Find and Download Your .htaccess Files on WordPress Site

To get the ball rolling, you’ll need to connect your web server via FTP in order to edit your .htaccess files. If you find it difficult to contact them, you should turn to your hosting provider for help.

Otherwise, you can also seek out the .htaccess files using cPanel’s built-in File Manager Tool.

As mentioned earlier, the .htaccess files will be stored in the root folder of your WordPress site. Thus, you can find and download them by name or in the File Manager tool appearing on your cPanel dashboard.

Back up Your .htaccess Files

At this stage, you should never forget to make a copy of your .htaccess file before making any changes to it. This file includes all of your server configurations and plays a crucial role in your site’s functionality. Backing up your .htaccess file is of the essence to protect the original file. That way, when there are any mistakes, you just need to re-upload the original one so as not to destroy your site and web server as well.

Add Essential 301 Redirect to Your .htaccess File

Once you successfully save the file to your computer, you need to right-click to open the file. Choose “Open with” and select “Notepad”. Then, there’s a table popping up on your screen like that if you’re using permalinks.

Here comes the most crucial stage, add some relevant code to the .htaccess file. Codes may sound a little bit technical to this extent. However, no worries, we’ll break it into the simplest steps so that it’s easier for you to follow.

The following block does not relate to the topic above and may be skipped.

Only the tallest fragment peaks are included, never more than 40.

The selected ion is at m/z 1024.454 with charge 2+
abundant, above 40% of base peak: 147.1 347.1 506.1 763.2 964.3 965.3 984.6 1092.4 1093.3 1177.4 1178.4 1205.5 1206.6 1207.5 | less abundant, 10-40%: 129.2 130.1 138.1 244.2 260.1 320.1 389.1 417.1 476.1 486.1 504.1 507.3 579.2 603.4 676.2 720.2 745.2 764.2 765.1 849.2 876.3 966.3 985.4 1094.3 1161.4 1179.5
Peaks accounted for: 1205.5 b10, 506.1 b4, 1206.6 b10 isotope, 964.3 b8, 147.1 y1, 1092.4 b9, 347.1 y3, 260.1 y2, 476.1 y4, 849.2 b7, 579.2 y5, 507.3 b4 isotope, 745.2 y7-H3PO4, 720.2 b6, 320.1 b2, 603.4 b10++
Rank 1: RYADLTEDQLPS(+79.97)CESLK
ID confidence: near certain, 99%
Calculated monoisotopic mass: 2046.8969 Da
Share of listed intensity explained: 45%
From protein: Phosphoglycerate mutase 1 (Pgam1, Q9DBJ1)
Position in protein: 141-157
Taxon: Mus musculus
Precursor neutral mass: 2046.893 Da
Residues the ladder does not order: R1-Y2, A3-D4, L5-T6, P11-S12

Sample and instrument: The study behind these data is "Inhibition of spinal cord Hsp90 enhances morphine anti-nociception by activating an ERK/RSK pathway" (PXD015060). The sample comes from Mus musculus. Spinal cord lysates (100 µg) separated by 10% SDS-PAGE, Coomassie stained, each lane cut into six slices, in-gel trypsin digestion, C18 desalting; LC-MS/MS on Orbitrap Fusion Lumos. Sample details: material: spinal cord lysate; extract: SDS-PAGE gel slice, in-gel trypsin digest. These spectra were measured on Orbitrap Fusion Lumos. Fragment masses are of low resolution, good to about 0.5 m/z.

1. Redirect a single page to another page. You’ll need to add the following snippet to the page you want to redirect:
    Redirect 301 /old-URL
  2. Turn your whole site to the new domain name. Add the following code snippet to send your visitors to the new site:
    RewriteEngine on
    RewriteCond %{HTTP_HOST} ^ [NC,OR]
    RewriteCond %{HTTP_HOST} ^ [NC]
    RewriteRule ^(.*)$$1 [L,R=301,NC]
  3. Apply 301 redirects to a post:

If you want to redirect your visitors from this post to, you can add 301 redirects like the following example:

Redirect 301 /301-post

Please make sure that you replace the examples of “old-URL”, “new-URL”, or “” with your actual original URL, new URL, and domain name as well.

Make Use of 301 WordPress Redirect

SEO health or users’ experience is absolutely not what you can give up. These elements matter when you want to change an entire site to a new domain name or move a page to another one.

It’s never easy to gain the same traffic, SEO efforts which are costly and have been building for a long time. Regarding these cases, 301 redirects would be helpful for you.

They not only help preserve your previous search volume but also tighten your site security by adding to .htaccess files.

Implementing 301 redirects to WordPress via .htaccess files is not a burdensome thing. Let’s get it started and bring the smooth experience ever to your visitors.

Apart from 301 redirects, you may also want to learn about other types of WordPress redirects as well as ways to redirect WordPress attachment pages.